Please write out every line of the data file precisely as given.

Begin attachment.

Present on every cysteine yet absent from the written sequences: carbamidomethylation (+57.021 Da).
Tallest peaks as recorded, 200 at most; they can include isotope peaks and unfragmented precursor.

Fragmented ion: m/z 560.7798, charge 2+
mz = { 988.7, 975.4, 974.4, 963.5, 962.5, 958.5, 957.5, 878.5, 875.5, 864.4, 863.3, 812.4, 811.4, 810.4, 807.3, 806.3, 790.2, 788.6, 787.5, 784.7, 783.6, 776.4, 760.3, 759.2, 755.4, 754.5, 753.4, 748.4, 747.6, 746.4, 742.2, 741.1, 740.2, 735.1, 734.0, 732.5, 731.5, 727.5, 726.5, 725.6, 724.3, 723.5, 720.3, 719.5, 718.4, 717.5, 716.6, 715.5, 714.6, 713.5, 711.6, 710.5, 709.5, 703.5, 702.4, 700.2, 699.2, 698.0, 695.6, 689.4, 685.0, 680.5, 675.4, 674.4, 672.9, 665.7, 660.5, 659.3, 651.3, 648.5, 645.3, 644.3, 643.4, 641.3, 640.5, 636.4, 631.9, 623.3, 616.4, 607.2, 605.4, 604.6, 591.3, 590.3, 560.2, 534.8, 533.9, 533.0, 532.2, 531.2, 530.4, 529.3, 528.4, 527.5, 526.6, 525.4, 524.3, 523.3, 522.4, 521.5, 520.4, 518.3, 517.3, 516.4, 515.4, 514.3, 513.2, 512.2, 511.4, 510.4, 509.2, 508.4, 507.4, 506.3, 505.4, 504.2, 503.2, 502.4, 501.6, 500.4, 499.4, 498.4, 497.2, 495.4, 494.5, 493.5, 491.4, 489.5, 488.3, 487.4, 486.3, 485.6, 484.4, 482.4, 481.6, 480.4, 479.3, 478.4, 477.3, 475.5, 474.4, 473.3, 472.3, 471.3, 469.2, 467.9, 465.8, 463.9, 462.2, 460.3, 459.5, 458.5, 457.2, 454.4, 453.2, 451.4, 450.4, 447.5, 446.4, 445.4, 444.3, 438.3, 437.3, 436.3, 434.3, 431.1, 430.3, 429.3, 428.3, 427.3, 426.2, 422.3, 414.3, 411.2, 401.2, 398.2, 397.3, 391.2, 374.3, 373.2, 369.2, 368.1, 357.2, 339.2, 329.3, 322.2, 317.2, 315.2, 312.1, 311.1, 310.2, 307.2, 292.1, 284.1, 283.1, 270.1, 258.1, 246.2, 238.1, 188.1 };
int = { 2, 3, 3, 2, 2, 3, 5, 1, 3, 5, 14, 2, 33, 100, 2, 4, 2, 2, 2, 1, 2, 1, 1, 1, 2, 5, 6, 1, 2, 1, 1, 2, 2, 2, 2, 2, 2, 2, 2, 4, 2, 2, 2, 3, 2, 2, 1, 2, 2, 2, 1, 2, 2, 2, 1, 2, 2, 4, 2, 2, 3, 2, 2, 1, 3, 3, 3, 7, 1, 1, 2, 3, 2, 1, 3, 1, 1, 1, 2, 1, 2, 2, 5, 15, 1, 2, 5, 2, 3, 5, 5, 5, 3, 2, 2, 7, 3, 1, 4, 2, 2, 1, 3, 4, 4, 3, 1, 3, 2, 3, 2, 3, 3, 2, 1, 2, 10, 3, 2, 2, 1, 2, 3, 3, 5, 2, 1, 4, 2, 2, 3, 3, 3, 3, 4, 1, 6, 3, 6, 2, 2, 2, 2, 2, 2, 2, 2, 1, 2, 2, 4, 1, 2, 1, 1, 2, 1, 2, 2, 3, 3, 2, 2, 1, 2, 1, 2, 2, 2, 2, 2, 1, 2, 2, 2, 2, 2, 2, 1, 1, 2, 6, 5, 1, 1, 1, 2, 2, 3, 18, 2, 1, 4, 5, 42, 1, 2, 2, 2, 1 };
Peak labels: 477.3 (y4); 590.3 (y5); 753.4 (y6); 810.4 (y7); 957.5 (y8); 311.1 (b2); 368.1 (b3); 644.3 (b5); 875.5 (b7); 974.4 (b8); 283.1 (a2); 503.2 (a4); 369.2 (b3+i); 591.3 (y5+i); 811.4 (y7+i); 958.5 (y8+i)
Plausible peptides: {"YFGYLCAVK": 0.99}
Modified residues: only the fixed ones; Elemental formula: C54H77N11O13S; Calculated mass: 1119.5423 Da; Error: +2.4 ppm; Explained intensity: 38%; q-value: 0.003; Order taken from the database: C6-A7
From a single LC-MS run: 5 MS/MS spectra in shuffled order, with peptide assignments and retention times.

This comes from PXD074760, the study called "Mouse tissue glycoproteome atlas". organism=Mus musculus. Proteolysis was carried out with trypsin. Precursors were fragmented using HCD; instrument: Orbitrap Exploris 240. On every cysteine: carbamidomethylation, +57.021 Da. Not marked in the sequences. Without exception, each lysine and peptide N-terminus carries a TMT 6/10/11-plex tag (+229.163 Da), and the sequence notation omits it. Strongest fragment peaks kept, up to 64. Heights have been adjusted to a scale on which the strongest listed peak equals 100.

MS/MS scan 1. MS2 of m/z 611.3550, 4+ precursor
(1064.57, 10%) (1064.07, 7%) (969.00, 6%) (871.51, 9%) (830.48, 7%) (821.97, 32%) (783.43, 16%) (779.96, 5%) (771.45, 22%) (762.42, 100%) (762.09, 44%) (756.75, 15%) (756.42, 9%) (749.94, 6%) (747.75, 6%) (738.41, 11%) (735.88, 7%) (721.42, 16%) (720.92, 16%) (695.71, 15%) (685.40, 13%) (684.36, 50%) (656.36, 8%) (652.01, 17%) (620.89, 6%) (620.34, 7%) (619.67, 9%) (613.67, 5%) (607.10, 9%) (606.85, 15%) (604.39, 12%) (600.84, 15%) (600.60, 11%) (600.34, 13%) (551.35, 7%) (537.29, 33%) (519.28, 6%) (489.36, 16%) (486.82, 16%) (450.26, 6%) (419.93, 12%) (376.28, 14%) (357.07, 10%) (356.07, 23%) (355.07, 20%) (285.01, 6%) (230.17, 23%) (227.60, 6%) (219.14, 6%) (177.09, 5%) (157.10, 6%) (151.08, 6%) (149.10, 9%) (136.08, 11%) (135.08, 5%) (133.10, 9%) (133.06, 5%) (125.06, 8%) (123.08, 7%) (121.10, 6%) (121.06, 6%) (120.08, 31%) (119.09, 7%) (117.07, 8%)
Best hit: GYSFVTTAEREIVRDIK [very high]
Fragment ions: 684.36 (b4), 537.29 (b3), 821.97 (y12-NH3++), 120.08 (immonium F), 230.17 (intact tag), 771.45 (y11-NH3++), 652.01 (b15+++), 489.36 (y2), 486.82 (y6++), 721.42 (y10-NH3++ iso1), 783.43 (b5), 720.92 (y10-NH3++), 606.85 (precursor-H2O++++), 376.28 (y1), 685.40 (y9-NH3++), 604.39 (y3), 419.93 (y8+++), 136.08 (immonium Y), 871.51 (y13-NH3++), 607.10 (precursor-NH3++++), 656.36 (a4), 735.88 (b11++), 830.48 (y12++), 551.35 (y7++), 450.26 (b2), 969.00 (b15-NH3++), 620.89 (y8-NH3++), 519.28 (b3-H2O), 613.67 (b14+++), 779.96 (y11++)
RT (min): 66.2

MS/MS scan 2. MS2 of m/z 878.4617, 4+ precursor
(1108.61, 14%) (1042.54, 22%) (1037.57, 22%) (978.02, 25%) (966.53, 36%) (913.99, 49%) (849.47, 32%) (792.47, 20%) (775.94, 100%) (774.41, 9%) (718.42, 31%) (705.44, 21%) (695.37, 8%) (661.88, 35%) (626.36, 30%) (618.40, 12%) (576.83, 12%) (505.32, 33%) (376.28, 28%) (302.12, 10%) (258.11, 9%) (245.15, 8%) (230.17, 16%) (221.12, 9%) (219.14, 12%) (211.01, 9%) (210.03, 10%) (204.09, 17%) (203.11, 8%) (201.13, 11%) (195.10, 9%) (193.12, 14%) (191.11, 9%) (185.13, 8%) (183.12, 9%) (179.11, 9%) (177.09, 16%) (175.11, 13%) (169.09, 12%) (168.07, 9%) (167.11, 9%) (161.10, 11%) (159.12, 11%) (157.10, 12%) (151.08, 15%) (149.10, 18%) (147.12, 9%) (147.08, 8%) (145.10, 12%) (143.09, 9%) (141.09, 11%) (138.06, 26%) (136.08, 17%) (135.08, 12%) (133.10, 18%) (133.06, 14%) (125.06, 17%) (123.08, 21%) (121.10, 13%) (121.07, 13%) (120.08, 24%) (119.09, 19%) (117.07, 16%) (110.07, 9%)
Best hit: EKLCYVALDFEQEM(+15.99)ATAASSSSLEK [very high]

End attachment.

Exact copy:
Present on every cysteine yet absent from the written sequences: carbamidomethylation (+57.021 Da).
Tallest peaks as recorded, 200 at most; they can include isotope peaks and unfragmented precursor.

Fragmented ion: m/z 560.7798, charge 2+
mz = { 988.7, 975.4, 974.4, 963.5, 962.5, 958.5, 957.5, 878.5, 875.5, 864.4, 863.3, 812.4, 811.4, 810.4, 807.3, 806.3, 790.2, 788.6, 787.5, 784.7, 783.6, 776.4, 760.3, 759.2, 755.4, 754.5, 753.4, 748.4, 747.6, 746.4, 742.2, 741.1, 740.2, 735.1, 734.0, 732.5, 731.5, 727.5, 726.5, 725.6, 724.3, 723.5, 720.3, 719.5, 718.4, 717.5, 716.6, 715.5, 714.6, 713.5, 711.6, 710.5, 709.5, 703.5, 702.4, 700.2, 699.2, 698.0, 695.6, 689.4, 685.0, 680.5, 675.4, 674.4, 672.9, 665.7, 660.5, 659.3, 651.3, 648.5, 645.3, 644.3, 643.4, 641.3, 640.5, 636.4, 631.9, 623.3, 616.4, 607.2, 605.4, 604.6, 591.3, 590.3, 560.2, 534.8, 533.9, 533.0, 532.2, 531.2, 530.4, 529.3, 528.4, 527.5, 526.6, 525.4, 524.3, 523.3, 522.4, 521.5, 520.4, 518.3, 517.3, 516.4, 515.4, 514.3, 513.2, 512.2, 511.4, 510.4, 509.2, 508.4, 507.4, 506.3, 505.4, 504.2, 503.2, 502.4, 501.6, 500.4, 499.4, 498.4, 497.2, 495.4, 494.5, 493.5, 491.4, 489.5, 488.3, 487.4, 486.3, 485.6, 484.4, 482.4, 481.6, 480.4, 479.3, 478.4, 477.3, 475.5, 474.4, 473.3, 472.3, 471.3, 469.2, 467.9, 465.8, 463.9, 462.2, 460.3, 459.5, 458.5, 457.2, 454.4, 453.2, 451.4, 450.4, 447.5, 446.4, 445.4, 444.3, 438.3, 437.3, 436.3, 434.3, 431.1, 430.3, 429.3, 428.3, 427.3, 426.2, 422.3, 414.3, 411.2, 401.2, 398.2, 397.3, 391.2, 374.3, 373.2, 369.2, 368.1, 357.2, 339.2, 329.3, 322.2, 317.2, 315.2, 312.1, 311.1, 310.2, 307.2, 292.1, 284.1, 283.1, 270.1, 258.1, 246.2, 238.1, 188.1 };
int = { 2, 3, 3, 2, 2, 3, 5, 1, 3, 5, 14, 2, 33, 100, 2, 4, 2, 2, 2, 1, 2, 1, 1, 1, 2, 5, 6, 1, 2, 1, 1, 2, 2, 2, 2, 2, 2, 2, 2, 4, 2, 2, 2, 3, 2, 2, 1, 2, 2, 2, 1, 2, 2, 2, 1, 2, 2, 4, 2, 2, 3, 2, 2, 1, 3, 3, 3, 7, 1, 1, 2, 3, 2, 1, 3, 1, 1, 1, 2, 1, 2, 2, 5, 15, 1, 2, 5, 2, 3, 5, 5, 5, 3, 2, 2, 7, 3, 1, 4, 2, 2, 1, 3, 4, 4, 3, 1, 3, 2, 3, 2, 3, 3, 2, 1, 2, 10, 3, 2, 2, 1, 2, 3, 3, 5, 2, 1, 4, 2, 2, 3, 3, 3, 3, 4, 1, 6, 3, 6, 2, 2, 2, 2, 2, 2, 2, 2, 1, 2, 2, 4, 1, 2, 1, 1, 2, 1, 2, 2, 3, 3, 2, 2, 1, 2, 1, 2, 2, 2, 2, 2, 1, 2, 2, 2, 2, 2, 2, 1, 1, 2, 6, 5, 1, 1, 1, 2, 2, 3, 18, 2, 1, 4, 5, 42, 1, 2, 2, 2, 1 };
Peak labels: 477.3 (y4); 590.3 (y5); 753.4 (y6); 810.4 (y7); 957.5 (y8); 311.1 (b2); 368.1 (b3); 644.3 (b5); 875.5 (b7); 974.4 (b8); 283.1 (a2); 503.2 (a4); 369.2 (b3+i); 591.3 (y5+i); 811.4 (y7+i); 958.5 (y8+i)
Plausible peptides: {"YFGYLCAVK": 0.99}
Modified residues: only the fixed ones; Elemental formula: C54H77N11O13S; Calculated mass: 1119.5423 Da; Error: +2.4 ppm; Explained intensity: 38%; q-value: 0.003; Order taken from the database: C6-A7
From a single LC-MS run: 5 MS/MS spectra in shuffled order, with peptide assignments and retention times.

This comes from PXD074760, the study called "Mouse tissue glycoproteome atlas". organism=Mus musculus. Proteolysis was carried out with trypsin. Precursors were fragmented using HCD; instrument: Orbitrap Exploris 240. On every cysteine: carbamidomethylation, +57.021 Da. Not marked in the sequences. Without exception, each lysine and peptide N-terminus carries a TMT 6/10/11-plex tag (+229.163 Da), and the sequence notation omits it. Strongest fragment peaks kept, up to 64. Heights have been adjusted to a scale on which the strongest listed peak equals 100.

MS/MS scan 1. MS2 of m/z 611.3550, 4+ precursor
(1064.57, 10%) (1064.07, 7%) (969.00, 6%) (871.51, 9%) (830.48, 7%) (821.97, 32%) (783.43, 16%) (779.96, 5%) (771.45, 22%) (762.42, 100%) (762.09, 44%) (756.75, 15%) (756.42, 9%) (749.94, 6%) (747.75, 6%) (738.41, 11%) (735.88, 7%) (721.42, 16%) (720.92, 16%) (695.71, 15%) (685.40, 13%) (684.36, 50%) (656.36, 8%) (652.01, 17%) (620.89, 6%) (620.34, 7%) (619.67, 9%) (613.67, 5%) (607.10, 9%) (606.85, 15%) (604.39, 12%) (600.84, 15%) (600.60, 11%) (600.34, 13%) (551.35, 7%) (537.29, 33%) (519.28, 6%) (489.36, 16%) (486.82, 16%) (450.26, 6%) (419.93, 12%) (376.28, 14%) (357.07, 10%) (356.07, 23%) (355.07, 20%) (285.01, 6%) (230.17, 23%) (227.60, 6%) (219.14, 6%) (177.09, 5%) (157.10, 6%) (151.08, 6%) (149.10, 9%) (136.08, 11%) (135.08, 5%) (133.10, 9%) (133.06, 5%) (125.06, 8%) (123.08, 7%) (121.10, 6%) (121.06, 6%) (120.08, 31%) (119.09, 7%) (117.07, 8%)
Best hit: GYSFVTTAEREIVRDIK [very high]
Fragment ions: 684.36 (b4), 537.29 (b3), 821.97 (y12-NH3++), 120.08 (immonium F), 230.17 (intact tag), 771.45 (y11-NH3++), 652.01 (b15+++), 489.36 (y2), 486.82 (y6++), 721.42 (y10-NH3++ iso1), 783.43 (b5), 720.92 (y10-NH3++), 606.85 (precursor-H2O++++), 376.28 (y1), 685.40 (y9-NH3++), 604.39 (y3), 419.93 (y8+++), 136.08 (immonium Y), 871.51 (y13-NH3++), 607.10 (precursor-NH3++++), 656.36 (a4), 735.88 (b11++), 830.48 (y12++), 551.35 (y7++), 450.26 (b2), 969.00 (b15-NH3++), 620.89 (y8-NH3++), 519.28 (b3-H2O), 613.67 (b14+++), 779.96 (y11++)
RT (min): 66.2

MS/MS scan 2. MS2 of m/z 878.4617, 4+ precursor
(1108.61, 14%) (1042.54, 22%) (1037.57, 22%) (978.02, 25%) (966.53, 36%) (913.99, 49%) (849.47, 32%) (792.47, 20%) (775.94, 100%) (774.41, 9%) (718.42, 31%) (705.44, 21%) (695.37, 8%) (661.88, 35%) (626.36, 30%) (618.40, 12%) (576.83, 12%) (505.32, 33%) (376.28, 28%) (302.12, 10%) (258.11, 9%) (245.15, 8%) (230.17, 16%) (221.12, 9%) (219.14, 12%) (211.01, 9%) (210.03, 10%) (204.09, 17%) (203.11, 8%) (201.13, 11%) (195.10, 9%) (193.12, 14%) (191.11, 9%) (185.13, 8%) (183.12, 9%) (179.11, 9%) (177.09, 16%) (175.11, 13%) (169.09, 12%) (168.07, 9%) (167.11, 9%) (161.10, 11%) (159.12, 11%) (157.10, 12%) (151.08, 15%) (149.10, 18%) (147.12, 9%) (147.08, 8%) (145.10, 12%) (143.09, 9%) (141.09, 11%) (138.06, 26%) (136.08, 17%) (135.08, 12%) (133.10, 18%) (133.06, 14%) (125.06, 17%) (123.08, 21%) (121.10, 13%) (121.07, 13%) (120.08, 24%) (119.09, 19%) (117.07, 16%) (110.07, 9%)
Best hit: EKLCYVALDFEQEM(+15.99)ATAASSSSLEK [very high]